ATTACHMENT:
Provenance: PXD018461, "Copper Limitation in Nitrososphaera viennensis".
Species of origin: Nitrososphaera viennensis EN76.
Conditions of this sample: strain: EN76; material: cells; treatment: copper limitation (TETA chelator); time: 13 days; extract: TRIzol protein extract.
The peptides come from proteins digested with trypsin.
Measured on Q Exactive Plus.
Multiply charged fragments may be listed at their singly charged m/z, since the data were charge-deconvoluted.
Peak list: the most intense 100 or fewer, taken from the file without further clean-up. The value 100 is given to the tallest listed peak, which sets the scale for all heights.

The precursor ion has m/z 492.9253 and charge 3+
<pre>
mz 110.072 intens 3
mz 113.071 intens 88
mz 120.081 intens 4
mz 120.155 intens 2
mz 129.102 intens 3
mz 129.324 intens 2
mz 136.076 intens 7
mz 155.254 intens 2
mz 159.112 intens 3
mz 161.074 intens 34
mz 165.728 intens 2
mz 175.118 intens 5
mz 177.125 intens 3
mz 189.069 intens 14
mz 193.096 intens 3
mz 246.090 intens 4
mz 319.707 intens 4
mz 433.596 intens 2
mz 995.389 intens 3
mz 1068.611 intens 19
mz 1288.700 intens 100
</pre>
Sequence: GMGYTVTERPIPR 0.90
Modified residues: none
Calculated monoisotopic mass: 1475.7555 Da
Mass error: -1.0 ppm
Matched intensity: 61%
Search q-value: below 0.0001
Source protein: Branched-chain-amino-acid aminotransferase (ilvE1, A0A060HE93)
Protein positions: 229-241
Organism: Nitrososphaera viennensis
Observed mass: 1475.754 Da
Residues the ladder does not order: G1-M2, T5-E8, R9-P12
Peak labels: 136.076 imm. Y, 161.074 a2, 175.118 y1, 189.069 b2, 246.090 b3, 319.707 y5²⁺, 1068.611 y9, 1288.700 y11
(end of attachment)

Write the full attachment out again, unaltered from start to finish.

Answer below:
Provenance: PXD018461, "Copper Limitation in Nitrososphaera viennensis".
Species of origin: Nitrososphaera viennensis EN76.
Conditions of this sample: strain: EN76; material: cells; treatment: copper limitation (TETA chelator); time: 13 days; extract: TRIzol protein extract.
The peptides come from proteins digested with trypsin.
Measured on Q Exactive Plus.
Multiply charged fragments may be listed at their singly charged m/z, since the data were charge-deconvoluted.
Peak list: the most intense 100 or fewer, taken from the file without further clean-up. The value 100 is given to the tallest listed peak, which sets the scale for all heights.

The precursor ion has m/z 492.9253 and charge 3+
<pre>
mz 110.072 intens 3
mz 113.071 intens 88
mz 120.081 intens 4
mz 120.155 intens 2
mz 129.102 intens 3
mz 129.324 intens 2
mz 136.076 intens 7
mz 155.254 intens 2
mz 159.112 intens 3
mz 161.074 intens 34
mz 165.728 intens 2
mz 175.118 intens 5
mz 177.125 intens 3
mz 189.069 intens 14
mz 193.096 intens 3
mz 246.090 intens 4
mz 319.707 intens 4
mz 433.596 intens 2
mz 995.389 intens 3
mz 1068.611 intens 19
mz 1288.700 intens 100
</pre>
Sequence: GMGYTVTERPIPR 0.90
Modified residues: none
Calculated monoisotopic mass: 1475.7555 Da
Mass error: -1.0 ppm
Matched intensity: 61%
Search q-value: below 0.0001
Source protein: Branched-chain-amino-acid aminotransferase (ilvE1, A0A060HE93)
Protein positions: 229-241
Organism: Nitrososphaera viennensis
Observed mass: 1475.754 Da
Residues the ladder does not order: G1-M2, T5-E8, R9-P12
Peak labels: 136.076 imm. Y, 161.074 a2, 175.118 y1, 189.069 b2, 246.090 b3, 319.707 y5²⁺, 1068.611 y9, 1288.700 y11